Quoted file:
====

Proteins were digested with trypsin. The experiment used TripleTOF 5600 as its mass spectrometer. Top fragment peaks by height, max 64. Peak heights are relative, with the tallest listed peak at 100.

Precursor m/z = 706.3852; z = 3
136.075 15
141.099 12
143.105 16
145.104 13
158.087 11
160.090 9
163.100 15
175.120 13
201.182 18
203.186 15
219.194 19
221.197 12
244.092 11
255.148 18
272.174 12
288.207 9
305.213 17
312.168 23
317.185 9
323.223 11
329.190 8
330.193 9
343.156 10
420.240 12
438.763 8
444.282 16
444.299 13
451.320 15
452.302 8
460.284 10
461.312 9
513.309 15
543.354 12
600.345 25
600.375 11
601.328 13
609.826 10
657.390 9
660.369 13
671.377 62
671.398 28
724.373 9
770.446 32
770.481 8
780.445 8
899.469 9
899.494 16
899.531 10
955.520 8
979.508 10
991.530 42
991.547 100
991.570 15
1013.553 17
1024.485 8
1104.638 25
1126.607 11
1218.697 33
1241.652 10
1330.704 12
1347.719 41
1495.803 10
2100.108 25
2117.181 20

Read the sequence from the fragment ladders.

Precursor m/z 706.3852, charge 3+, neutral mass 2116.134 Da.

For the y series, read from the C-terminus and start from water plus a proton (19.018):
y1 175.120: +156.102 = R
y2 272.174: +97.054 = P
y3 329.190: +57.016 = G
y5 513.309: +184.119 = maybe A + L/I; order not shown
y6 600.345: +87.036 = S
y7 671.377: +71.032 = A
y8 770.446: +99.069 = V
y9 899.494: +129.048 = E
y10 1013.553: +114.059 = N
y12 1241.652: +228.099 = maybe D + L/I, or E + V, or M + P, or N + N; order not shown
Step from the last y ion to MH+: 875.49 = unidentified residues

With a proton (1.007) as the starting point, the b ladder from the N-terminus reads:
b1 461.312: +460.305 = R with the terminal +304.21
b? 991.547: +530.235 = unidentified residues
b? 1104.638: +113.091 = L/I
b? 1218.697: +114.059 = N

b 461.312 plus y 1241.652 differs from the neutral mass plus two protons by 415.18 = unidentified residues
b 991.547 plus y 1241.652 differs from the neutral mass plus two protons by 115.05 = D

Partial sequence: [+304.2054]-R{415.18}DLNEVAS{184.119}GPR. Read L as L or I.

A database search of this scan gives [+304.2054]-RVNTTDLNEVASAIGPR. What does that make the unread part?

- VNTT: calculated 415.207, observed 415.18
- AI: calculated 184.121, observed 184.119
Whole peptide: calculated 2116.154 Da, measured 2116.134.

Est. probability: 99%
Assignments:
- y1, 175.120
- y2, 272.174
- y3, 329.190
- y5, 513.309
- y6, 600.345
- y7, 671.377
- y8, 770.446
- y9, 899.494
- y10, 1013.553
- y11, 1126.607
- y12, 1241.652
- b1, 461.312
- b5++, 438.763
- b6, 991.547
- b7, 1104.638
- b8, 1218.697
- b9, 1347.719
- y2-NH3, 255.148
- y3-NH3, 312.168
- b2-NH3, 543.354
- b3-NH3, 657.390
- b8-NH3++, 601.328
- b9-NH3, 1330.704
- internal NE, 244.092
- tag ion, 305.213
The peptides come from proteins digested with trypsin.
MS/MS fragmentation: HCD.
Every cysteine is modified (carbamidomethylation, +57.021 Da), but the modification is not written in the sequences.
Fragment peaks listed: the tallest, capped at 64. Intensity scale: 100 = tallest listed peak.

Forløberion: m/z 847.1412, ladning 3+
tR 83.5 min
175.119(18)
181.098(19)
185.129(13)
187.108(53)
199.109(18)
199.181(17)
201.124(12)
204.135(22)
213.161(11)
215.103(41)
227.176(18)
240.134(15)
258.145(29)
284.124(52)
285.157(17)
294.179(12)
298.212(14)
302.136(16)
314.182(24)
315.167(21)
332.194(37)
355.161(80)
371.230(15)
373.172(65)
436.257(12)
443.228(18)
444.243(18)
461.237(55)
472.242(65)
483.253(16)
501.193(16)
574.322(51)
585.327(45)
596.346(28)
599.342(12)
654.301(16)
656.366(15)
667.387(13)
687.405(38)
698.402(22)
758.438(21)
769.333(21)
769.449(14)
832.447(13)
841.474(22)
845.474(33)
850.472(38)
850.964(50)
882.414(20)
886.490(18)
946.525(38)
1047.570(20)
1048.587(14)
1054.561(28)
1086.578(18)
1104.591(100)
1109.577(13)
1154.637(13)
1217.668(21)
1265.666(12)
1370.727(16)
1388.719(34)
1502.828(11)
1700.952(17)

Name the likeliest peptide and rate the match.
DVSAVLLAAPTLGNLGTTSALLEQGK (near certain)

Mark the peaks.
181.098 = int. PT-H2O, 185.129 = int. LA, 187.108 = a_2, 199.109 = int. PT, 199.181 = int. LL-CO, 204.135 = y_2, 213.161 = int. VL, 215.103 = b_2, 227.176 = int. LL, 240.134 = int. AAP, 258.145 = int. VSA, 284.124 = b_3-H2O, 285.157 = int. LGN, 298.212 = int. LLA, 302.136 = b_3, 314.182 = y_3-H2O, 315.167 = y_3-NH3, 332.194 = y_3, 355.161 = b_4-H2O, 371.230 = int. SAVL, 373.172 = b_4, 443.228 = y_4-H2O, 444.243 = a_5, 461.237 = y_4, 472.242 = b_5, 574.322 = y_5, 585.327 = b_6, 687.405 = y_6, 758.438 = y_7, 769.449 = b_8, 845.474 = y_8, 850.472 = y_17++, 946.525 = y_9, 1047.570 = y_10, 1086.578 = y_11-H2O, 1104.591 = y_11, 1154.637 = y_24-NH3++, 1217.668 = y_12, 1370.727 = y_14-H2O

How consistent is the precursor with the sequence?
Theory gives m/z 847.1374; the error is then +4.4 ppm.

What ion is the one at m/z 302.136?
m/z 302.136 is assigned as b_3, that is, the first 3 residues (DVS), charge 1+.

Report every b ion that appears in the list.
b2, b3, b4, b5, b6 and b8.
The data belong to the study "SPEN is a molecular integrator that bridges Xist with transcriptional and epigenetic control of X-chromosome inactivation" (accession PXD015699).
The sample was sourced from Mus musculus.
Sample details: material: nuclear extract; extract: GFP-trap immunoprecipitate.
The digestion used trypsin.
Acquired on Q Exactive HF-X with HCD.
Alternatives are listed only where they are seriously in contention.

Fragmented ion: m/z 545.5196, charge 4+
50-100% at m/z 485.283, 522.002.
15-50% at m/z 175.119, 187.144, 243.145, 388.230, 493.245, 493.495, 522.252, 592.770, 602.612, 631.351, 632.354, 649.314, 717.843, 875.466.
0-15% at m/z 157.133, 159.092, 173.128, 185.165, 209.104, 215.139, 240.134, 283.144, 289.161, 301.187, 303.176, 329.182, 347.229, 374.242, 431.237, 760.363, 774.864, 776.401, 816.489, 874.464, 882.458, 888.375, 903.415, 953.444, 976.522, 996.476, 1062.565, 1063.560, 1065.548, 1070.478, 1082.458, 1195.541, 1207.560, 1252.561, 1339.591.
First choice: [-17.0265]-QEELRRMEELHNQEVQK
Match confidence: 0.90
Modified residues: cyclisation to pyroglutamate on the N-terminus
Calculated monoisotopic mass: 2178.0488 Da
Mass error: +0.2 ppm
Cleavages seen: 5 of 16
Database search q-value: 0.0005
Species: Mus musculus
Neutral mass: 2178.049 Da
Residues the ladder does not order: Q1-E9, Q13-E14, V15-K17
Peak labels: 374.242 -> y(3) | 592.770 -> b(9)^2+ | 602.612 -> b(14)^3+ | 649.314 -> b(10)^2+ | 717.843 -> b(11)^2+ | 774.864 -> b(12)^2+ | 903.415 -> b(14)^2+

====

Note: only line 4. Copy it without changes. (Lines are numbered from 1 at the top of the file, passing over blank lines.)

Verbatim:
141.099 12